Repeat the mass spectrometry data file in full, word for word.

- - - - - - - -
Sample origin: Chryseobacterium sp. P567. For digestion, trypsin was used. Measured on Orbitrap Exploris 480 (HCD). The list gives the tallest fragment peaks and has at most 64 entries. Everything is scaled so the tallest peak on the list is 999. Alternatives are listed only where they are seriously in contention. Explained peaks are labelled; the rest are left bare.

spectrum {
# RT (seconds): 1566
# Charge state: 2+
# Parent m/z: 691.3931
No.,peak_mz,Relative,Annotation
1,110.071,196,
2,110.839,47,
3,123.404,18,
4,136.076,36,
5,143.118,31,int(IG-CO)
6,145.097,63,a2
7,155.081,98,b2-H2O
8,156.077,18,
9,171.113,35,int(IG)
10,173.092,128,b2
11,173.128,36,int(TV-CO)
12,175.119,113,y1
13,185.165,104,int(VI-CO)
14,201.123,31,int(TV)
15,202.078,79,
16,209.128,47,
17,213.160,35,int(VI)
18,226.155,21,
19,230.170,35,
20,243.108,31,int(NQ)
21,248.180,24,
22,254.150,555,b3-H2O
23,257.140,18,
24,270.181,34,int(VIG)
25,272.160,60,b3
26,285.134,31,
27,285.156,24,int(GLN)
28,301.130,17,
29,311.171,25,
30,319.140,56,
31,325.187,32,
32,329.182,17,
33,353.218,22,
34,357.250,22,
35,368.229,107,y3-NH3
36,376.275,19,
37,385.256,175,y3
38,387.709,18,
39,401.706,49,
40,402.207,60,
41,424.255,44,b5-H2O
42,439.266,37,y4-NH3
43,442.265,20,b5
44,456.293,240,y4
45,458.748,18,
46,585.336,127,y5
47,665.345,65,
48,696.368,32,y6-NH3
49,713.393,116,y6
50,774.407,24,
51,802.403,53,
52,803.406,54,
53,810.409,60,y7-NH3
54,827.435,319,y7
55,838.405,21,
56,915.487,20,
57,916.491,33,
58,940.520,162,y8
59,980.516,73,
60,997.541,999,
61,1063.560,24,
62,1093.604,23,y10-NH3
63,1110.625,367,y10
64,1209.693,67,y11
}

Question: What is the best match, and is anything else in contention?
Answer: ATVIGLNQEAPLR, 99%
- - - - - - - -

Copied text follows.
Sample origin: Chryseobacterium sp. P567. For digestion, trypsin was used. Measured on Orbitrap Exploris 480 (HCD). The list gives the tallest fragment peaks and has at most 64 entries. Everything is scaled so the tallest peak on the list is 999. Alternatives are listed only where they are seriously in contention. Explained peaks are labelled; the rest are left bare.

spectrum {
# RT (seconds): 1566
# Charge state: 2+
# Parent m/z: 691.3931
No.,peak_mz,Relative,Annotation
1,110.071,196,
2,110.839,47,
3,123.404,18,
4,136.076,36,
5,143.118,31,int(IG-CO)
6,145.097,63,a2
7,155.081,98,b2-H2O
8,156.077,18,
9,171.113,35,int(IG)
10,173.092,128,b2
11,173.128,36,int(TV-CO)
12,175.119,113,y1
13,185.165,104,int(VI-CO)
14,201.123,31,int(TV)
15,202.078,79,
16,209.128,47,
17,213.160,35,int(VI)
18,226.155,21,
19,230.170,35,
20,243.108,31,int(NQ)
21,248.180,24,
22,254.150,555,b3-H2O
23,257.140,18,
24,270.181,34,int(VIG)
25,272.160,60,b3
26,285.134,31,
27,285.156,24,int(GLN)
28,301.130,17,
29,311.171,25,
30,319.140,56,
31,325.187,32,
32,329.182,17,
33,353.218,22,
34,357.250,22,
35,368.229,107,y3-NH3
36,376.275,19,
37,385.256,175,y3
38,387.709,18,
39,401.706,49,
40,402.207,60,
41,424.255,44,b5-H2O
42,439.266,37,y4-NH3
43,442.265,20,b5
44,456.293,240,y4
45,458.748,18,
46,585.336,127,y5
47,665.345,65,
48,696.368,32,y6-NH3
49,713.393,116,y6
50,774.407,24,
51,802.403,53,
52,803.406,54,
53,810.409,60,y7-NH3
54,827.435,319,y7
55,838.405,21,
56,915.487,20,
57,916.491,33,
58,940.520,162,y8
59,980.516,73,
60,997.541,999,
61,1063.560,24,
62,1093.604,23,y10-NH3
63,1110.625,367,y10
64,1209.693,67,y11
}

Question: What is the best match, and is anything else in contention?
Answer: ATVIGLNQEAPLR, 99%